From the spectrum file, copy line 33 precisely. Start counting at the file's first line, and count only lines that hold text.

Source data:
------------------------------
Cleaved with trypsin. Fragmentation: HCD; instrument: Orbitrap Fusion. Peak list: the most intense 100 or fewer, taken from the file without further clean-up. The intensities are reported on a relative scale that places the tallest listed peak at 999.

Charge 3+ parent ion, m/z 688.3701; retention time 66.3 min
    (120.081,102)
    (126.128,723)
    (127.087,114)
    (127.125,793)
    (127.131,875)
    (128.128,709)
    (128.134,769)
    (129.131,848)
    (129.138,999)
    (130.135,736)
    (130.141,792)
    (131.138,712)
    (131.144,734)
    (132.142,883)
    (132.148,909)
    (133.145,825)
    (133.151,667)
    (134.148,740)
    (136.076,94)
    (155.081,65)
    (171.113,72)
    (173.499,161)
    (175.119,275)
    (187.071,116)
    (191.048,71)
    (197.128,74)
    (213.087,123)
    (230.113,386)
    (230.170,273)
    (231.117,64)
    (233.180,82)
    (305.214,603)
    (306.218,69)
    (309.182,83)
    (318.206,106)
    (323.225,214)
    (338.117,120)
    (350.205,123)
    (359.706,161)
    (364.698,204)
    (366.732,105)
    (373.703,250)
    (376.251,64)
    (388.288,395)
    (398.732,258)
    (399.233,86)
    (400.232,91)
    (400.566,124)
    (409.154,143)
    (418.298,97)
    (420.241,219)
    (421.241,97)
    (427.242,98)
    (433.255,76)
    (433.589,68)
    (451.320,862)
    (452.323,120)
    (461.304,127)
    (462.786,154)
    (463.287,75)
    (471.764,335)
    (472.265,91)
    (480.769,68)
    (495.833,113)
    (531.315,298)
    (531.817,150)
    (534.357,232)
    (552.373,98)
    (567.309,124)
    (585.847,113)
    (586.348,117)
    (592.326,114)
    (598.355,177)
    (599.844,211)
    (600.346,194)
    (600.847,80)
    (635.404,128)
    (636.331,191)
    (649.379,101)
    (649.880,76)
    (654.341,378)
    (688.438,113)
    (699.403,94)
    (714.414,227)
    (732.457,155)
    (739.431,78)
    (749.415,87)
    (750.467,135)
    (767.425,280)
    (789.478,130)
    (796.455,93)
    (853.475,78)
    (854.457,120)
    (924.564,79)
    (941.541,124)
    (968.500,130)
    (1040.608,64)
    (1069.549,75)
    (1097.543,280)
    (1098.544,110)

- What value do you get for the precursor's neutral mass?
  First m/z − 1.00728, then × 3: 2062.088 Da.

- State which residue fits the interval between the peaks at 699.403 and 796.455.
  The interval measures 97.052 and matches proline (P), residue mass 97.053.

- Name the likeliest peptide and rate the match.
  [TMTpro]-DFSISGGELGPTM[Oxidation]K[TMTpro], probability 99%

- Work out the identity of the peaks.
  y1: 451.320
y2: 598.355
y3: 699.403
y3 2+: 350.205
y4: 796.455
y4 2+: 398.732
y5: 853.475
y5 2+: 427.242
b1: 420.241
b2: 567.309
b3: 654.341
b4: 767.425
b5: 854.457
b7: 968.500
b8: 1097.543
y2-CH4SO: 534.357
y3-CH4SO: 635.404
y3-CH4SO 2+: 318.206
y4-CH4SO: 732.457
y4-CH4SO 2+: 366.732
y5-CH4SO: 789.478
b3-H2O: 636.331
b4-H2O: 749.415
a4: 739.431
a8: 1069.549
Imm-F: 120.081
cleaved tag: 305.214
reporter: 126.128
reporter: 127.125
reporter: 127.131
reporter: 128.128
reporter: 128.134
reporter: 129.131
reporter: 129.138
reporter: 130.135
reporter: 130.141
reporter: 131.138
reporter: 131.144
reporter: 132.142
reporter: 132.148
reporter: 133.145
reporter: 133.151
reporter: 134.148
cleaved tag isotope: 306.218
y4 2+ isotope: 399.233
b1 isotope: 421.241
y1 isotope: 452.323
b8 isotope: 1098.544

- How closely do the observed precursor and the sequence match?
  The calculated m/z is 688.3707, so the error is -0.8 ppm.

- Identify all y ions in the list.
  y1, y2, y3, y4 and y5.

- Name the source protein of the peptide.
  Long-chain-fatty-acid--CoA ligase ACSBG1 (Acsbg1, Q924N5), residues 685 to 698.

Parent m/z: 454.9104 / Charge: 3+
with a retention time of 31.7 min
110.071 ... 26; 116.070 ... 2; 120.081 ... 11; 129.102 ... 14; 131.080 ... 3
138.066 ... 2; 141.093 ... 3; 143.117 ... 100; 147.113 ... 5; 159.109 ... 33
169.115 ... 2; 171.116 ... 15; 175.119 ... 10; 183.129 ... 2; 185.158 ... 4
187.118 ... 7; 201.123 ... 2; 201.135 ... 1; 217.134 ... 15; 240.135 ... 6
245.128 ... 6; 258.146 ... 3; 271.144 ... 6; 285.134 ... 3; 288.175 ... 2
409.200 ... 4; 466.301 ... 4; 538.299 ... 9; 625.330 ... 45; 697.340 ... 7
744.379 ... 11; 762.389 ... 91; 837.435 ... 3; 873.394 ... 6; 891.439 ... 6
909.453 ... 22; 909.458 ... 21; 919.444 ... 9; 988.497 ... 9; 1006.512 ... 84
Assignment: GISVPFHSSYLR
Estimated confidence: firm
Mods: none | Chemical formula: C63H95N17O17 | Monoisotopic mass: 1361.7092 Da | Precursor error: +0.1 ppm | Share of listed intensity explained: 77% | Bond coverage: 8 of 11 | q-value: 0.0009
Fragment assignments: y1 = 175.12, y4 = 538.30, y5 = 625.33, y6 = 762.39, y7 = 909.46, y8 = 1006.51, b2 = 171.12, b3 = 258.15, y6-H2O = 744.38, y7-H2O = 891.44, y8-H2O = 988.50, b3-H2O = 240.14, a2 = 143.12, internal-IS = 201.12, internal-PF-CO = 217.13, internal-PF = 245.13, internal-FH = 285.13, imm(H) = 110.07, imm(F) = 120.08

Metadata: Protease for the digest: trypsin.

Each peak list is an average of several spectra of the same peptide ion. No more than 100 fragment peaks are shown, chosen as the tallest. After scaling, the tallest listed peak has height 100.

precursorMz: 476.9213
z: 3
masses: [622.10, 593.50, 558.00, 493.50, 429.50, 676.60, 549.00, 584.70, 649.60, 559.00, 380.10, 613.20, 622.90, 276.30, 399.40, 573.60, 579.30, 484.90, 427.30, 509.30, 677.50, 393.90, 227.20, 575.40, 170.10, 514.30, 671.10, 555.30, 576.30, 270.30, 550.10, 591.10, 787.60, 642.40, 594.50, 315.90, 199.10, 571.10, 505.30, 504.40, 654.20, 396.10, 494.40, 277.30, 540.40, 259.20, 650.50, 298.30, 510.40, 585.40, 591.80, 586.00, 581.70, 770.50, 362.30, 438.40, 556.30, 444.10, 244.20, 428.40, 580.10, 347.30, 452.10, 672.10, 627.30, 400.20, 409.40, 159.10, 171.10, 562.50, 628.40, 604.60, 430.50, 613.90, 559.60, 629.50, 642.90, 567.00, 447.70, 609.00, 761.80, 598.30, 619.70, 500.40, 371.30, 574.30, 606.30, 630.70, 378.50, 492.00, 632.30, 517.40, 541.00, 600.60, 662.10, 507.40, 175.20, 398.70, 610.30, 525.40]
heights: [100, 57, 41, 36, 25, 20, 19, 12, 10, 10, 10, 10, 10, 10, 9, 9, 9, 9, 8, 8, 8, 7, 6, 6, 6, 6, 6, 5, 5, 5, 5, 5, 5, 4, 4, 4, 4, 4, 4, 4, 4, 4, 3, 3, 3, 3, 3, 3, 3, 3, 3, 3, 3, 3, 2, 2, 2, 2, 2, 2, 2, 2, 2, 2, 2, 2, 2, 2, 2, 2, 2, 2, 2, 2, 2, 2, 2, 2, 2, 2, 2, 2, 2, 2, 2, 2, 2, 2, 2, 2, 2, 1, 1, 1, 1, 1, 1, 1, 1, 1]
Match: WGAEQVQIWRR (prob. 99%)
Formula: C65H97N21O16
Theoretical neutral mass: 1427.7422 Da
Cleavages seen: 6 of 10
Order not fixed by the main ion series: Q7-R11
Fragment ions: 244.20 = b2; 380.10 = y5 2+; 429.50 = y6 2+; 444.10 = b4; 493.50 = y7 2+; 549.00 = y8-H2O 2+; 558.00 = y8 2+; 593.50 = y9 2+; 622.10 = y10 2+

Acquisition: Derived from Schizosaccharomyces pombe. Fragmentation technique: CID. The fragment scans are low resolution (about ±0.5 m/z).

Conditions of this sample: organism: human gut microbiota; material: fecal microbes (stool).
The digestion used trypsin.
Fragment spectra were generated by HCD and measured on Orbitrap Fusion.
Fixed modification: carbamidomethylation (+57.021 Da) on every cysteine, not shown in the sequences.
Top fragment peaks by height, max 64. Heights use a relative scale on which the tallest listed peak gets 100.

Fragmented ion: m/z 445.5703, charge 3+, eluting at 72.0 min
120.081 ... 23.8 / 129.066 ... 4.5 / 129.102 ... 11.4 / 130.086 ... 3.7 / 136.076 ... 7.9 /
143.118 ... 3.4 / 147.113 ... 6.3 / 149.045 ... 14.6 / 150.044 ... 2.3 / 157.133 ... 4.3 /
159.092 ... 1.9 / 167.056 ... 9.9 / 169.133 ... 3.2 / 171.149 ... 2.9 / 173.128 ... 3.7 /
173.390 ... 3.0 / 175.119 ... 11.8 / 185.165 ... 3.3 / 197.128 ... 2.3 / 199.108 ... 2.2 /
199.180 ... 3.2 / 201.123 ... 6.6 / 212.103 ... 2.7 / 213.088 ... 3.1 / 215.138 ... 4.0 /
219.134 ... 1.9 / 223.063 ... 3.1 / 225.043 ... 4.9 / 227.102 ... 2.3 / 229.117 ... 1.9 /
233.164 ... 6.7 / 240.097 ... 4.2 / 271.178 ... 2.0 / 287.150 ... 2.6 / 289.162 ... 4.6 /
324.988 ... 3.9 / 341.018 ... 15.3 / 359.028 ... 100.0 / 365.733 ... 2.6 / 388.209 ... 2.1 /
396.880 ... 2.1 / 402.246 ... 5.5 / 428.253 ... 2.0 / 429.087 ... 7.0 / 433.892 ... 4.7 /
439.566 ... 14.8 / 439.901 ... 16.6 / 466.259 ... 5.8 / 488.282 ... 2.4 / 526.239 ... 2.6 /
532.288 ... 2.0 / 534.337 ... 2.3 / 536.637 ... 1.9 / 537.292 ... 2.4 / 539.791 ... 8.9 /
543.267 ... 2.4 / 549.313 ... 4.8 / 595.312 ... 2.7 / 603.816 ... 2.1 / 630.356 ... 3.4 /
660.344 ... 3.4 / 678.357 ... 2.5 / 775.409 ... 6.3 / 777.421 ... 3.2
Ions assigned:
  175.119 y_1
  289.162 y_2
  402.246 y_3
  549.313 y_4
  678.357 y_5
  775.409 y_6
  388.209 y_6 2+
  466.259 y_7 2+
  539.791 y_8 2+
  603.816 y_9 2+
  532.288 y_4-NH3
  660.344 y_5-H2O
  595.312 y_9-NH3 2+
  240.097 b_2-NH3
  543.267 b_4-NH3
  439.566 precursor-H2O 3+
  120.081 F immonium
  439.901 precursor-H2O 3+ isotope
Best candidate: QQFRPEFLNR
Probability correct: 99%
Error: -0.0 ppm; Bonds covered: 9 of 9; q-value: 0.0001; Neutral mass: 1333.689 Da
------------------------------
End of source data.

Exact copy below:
    (233.180,82)